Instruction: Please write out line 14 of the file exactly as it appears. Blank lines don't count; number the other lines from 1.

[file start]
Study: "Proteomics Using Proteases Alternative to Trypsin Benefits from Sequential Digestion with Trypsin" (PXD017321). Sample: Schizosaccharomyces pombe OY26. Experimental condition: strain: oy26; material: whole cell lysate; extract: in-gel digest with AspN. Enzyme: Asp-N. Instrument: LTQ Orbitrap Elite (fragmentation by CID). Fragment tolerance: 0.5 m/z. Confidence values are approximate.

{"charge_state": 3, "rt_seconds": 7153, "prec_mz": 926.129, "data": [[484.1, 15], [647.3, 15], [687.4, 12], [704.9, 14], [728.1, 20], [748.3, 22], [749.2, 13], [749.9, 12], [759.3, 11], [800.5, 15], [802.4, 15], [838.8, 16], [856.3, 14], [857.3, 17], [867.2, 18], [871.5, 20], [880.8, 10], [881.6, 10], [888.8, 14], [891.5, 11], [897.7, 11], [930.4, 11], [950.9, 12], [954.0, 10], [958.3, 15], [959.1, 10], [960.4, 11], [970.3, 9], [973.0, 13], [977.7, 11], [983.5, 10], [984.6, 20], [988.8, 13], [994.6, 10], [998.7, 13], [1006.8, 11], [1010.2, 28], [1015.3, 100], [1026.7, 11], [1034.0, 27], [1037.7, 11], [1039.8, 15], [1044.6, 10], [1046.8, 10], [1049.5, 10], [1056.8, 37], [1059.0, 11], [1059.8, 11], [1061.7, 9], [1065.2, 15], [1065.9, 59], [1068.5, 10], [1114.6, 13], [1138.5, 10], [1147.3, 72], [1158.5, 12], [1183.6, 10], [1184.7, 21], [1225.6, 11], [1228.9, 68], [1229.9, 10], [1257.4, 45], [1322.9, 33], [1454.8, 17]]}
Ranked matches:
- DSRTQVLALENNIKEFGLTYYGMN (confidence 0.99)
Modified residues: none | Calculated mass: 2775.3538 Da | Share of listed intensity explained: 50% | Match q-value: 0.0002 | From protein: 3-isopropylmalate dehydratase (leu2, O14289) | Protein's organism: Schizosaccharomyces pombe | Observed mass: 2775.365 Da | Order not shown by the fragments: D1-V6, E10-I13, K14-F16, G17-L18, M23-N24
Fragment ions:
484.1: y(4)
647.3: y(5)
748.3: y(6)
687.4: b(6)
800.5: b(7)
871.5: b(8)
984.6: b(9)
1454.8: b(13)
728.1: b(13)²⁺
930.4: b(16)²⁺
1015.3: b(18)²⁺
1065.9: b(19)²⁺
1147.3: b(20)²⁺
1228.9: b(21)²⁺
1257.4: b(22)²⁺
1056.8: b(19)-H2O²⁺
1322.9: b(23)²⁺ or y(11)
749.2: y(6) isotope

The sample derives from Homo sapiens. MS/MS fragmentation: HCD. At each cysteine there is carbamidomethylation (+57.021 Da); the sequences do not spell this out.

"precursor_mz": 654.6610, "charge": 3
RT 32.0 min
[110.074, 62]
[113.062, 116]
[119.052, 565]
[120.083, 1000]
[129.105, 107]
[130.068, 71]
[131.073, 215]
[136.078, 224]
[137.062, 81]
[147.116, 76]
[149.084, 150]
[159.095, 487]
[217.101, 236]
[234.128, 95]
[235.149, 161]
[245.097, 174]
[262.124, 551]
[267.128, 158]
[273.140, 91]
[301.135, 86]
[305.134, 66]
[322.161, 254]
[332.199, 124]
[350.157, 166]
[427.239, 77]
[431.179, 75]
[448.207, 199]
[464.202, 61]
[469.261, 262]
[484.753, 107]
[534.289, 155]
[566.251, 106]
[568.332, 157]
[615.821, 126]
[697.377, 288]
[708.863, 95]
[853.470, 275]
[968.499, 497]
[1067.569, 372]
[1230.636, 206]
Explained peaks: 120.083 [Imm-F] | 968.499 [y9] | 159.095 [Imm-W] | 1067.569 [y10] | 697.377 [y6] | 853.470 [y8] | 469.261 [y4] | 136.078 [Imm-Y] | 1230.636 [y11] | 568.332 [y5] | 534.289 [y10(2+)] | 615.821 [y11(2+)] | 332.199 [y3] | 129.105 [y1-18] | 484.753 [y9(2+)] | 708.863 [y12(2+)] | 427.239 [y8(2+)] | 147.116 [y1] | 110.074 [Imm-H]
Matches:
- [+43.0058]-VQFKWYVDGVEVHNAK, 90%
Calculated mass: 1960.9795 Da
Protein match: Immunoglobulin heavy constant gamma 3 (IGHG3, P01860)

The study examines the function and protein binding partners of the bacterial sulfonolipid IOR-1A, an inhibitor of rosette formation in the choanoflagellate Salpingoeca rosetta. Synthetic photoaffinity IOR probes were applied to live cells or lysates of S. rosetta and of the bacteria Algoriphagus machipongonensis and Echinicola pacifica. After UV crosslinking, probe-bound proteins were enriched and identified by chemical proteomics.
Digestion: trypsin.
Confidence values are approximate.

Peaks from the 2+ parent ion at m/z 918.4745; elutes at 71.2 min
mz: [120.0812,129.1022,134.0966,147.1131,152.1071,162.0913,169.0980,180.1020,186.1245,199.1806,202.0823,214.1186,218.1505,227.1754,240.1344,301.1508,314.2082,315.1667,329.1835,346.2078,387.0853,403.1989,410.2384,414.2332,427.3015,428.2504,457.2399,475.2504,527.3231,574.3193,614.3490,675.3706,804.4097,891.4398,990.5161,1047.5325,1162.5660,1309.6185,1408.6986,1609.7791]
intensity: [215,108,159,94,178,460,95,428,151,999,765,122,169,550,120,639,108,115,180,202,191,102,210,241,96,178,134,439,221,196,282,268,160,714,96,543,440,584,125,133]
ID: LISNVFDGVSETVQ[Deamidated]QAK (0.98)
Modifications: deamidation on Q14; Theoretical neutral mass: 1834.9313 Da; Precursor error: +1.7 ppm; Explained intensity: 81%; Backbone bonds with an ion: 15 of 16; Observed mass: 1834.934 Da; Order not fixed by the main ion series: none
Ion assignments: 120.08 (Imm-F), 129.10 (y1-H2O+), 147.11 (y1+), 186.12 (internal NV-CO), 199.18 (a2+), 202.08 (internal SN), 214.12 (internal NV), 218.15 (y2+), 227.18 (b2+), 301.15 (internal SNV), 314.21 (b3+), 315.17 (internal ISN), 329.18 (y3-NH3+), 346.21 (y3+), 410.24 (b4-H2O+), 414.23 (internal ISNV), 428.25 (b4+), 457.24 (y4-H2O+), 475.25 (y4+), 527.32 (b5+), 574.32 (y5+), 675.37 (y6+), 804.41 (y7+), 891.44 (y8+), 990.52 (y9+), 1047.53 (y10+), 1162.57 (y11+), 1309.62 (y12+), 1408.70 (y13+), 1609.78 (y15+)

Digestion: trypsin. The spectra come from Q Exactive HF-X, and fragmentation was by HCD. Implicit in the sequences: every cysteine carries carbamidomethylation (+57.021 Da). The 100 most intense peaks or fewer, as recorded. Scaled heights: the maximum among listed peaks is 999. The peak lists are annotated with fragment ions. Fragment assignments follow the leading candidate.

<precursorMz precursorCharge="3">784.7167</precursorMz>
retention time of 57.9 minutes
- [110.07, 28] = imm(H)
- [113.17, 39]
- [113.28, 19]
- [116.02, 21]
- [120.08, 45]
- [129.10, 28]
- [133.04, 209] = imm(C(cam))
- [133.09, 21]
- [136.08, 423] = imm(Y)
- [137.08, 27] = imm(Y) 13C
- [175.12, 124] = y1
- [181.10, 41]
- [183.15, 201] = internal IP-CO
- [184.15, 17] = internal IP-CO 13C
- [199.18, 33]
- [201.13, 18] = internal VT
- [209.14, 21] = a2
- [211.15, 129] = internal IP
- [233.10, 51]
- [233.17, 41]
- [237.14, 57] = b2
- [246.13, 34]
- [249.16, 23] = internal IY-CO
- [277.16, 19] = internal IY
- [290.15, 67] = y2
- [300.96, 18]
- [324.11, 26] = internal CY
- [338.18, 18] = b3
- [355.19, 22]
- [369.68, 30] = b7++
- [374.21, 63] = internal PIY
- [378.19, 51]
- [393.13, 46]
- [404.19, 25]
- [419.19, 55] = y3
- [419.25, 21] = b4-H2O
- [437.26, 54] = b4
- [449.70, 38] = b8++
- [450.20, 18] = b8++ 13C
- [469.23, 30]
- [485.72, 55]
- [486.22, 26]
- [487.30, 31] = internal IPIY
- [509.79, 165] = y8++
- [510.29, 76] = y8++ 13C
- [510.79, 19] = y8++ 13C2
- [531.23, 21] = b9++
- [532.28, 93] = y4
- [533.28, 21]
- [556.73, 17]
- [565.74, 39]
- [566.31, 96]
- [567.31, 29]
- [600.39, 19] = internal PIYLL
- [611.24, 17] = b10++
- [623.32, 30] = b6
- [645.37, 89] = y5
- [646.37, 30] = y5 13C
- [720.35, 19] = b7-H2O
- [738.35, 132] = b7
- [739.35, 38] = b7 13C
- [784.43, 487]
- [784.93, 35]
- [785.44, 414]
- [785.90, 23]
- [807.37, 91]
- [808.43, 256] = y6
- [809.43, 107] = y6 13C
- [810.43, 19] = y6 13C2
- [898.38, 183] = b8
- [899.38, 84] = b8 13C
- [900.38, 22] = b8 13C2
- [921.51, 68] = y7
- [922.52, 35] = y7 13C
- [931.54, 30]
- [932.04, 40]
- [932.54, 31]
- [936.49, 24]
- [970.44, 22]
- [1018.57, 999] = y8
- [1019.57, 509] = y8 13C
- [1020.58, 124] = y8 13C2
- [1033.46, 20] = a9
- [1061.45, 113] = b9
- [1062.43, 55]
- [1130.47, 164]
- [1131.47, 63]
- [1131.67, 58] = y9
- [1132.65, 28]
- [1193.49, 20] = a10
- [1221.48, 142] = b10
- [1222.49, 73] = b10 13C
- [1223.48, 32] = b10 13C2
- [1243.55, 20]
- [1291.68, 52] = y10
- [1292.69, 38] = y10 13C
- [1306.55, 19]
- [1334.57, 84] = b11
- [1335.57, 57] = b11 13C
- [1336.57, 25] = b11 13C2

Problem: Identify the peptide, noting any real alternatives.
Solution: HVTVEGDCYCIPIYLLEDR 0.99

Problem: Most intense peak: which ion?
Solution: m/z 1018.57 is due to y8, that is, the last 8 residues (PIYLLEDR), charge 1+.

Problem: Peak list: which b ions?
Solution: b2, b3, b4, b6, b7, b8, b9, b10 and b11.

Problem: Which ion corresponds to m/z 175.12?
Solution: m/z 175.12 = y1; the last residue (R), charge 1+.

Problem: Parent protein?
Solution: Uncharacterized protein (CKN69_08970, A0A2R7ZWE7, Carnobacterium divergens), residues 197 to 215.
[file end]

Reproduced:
1454.8: b(13)